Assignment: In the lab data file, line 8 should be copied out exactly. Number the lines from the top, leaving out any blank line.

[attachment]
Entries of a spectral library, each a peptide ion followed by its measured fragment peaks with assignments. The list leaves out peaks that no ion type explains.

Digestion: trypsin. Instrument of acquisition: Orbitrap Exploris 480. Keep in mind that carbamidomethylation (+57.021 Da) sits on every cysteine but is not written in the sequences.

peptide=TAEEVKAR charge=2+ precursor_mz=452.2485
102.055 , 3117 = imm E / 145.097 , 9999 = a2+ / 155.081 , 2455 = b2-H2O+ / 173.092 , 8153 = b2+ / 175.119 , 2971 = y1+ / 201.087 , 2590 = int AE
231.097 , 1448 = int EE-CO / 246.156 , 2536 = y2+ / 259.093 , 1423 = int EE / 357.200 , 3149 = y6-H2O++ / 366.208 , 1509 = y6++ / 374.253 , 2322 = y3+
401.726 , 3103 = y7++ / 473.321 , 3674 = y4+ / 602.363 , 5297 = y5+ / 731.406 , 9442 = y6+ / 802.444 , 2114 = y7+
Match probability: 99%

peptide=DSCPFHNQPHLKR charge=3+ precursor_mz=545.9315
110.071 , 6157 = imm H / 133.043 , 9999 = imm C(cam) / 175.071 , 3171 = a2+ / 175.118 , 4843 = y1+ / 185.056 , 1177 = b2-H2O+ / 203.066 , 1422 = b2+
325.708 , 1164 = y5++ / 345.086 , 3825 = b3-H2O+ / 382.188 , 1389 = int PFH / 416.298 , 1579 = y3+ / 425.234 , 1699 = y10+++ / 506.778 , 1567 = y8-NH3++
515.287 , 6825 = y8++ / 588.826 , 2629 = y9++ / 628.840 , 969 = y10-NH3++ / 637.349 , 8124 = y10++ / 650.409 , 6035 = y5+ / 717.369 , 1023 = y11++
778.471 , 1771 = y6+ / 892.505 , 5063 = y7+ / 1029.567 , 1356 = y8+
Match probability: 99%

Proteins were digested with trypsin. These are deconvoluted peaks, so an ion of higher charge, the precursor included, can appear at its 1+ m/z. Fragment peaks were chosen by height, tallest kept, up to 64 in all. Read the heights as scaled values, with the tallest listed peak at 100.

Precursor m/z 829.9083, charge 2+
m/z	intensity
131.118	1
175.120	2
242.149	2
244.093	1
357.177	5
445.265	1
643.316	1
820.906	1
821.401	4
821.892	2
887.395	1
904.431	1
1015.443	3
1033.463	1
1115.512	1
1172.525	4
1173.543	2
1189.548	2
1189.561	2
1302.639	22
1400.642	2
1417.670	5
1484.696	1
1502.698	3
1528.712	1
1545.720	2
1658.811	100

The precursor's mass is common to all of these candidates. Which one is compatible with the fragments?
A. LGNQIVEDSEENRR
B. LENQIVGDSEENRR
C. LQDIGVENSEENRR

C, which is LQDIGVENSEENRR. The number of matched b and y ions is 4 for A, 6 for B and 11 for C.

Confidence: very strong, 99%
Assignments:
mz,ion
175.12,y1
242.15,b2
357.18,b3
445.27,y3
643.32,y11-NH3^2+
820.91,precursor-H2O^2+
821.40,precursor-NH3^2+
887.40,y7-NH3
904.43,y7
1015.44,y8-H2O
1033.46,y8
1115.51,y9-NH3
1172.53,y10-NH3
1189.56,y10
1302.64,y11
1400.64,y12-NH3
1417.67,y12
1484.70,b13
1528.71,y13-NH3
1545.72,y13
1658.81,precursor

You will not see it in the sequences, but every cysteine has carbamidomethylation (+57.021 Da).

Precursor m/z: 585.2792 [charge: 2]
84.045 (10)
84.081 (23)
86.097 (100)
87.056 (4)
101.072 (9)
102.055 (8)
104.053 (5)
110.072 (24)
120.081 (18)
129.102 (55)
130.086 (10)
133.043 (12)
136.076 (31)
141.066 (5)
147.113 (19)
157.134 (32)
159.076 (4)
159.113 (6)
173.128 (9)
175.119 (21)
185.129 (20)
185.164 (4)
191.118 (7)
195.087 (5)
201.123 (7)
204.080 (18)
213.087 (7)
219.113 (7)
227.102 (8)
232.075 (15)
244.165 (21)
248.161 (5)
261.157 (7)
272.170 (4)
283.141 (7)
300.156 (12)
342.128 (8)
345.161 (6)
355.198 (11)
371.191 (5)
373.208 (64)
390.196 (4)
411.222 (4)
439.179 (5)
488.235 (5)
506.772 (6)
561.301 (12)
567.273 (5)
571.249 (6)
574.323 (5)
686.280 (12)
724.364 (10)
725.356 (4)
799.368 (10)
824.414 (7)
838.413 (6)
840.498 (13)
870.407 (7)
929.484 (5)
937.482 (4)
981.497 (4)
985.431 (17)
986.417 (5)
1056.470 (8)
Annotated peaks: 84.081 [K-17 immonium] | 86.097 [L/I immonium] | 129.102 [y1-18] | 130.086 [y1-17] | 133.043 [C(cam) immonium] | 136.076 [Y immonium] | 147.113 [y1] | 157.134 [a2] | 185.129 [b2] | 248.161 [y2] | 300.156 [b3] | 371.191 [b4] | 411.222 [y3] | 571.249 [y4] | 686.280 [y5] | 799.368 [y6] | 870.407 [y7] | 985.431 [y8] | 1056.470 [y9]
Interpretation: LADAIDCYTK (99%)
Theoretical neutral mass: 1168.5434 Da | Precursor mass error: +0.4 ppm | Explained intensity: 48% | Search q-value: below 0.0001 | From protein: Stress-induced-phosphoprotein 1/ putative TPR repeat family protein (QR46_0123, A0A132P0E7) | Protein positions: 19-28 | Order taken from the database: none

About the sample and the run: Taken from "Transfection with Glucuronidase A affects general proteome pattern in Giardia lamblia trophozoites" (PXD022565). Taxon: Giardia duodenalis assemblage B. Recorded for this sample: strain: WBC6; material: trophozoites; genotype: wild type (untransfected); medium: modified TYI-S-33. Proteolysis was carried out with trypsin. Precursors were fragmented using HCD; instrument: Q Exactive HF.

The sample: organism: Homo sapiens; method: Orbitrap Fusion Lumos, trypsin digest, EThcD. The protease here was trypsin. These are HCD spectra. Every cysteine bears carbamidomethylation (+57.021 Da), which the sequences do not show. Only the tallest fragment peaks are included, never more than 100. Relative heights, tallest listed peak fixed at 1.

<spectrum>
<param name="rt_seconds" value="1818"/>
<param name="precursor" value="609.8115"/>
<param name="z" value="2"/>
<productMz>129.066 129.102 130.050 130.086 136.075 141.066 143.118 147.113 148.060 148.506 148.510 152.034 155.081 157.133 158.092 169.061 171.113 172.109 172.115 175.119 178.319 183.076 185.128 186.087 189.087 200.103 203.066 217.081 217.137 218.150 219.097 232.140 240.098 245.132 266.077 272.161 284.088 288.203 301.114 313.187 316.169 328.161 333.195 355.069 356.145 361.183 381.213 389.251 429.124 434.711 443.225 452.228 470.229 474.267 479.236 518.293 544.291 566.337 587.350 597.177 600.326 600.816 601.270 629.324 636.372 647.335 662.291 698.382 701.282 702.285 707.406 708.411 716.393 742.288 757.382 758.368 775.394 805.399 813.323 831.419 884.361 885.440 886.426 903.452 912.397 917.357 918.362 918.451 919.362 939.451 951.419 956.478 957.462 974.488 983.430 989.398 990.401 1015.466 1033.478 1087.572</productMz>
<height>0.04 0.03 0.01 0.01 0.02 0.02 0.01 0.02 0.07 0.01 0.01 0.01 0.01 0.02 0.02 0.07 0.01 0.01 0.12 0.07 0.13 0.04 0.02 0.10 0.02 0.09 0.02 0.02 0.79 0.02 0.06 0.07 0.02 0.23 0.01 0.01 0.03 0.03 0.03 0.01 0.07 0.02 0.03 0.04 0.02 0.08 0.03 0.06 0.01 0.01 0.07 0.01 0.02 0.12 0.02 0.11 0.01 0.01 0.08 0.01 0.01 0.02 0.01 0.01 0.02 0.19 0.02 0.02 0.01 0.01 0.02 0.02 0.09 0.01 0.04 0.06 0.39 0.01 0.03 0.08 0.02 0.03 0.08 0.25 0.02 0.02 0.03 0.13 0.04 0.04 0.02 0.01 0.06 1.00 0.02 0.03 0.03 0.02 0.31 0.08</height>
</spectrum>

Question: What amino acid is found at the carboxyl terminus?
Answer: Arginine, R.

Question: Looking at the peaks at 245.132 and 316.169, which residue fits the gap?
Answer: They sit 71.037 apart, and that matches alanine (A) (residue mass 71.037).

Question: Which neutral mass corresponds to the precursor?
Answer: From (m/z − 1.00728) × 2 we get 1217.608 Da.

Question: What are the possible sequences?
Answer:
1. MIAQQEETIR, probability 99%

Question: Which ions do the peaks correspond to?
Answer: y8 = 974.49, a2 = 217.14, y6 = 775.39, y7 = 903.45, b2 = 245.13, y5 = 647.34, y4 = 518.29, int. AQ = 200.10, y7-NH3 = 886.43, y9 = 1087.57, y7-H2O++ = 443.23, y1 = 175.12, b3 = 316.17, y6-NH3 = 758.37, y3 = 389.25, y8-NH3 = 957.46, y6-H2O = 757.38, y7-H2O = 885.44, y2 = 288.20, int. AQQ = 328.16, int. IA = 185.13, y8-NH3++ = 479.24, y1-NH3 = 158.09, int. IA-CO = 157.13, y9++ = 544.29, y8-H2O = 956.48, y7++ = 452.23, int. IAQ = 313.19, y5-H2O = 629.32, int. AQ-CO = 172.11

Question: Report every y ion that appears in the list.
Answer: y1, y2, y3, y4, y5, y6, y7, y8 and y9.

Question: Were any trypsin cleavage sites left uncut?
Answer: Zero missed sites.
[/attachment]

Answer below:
peptide=DSCPFHNQPHLKR charge=3+ precursor_mz=545.9315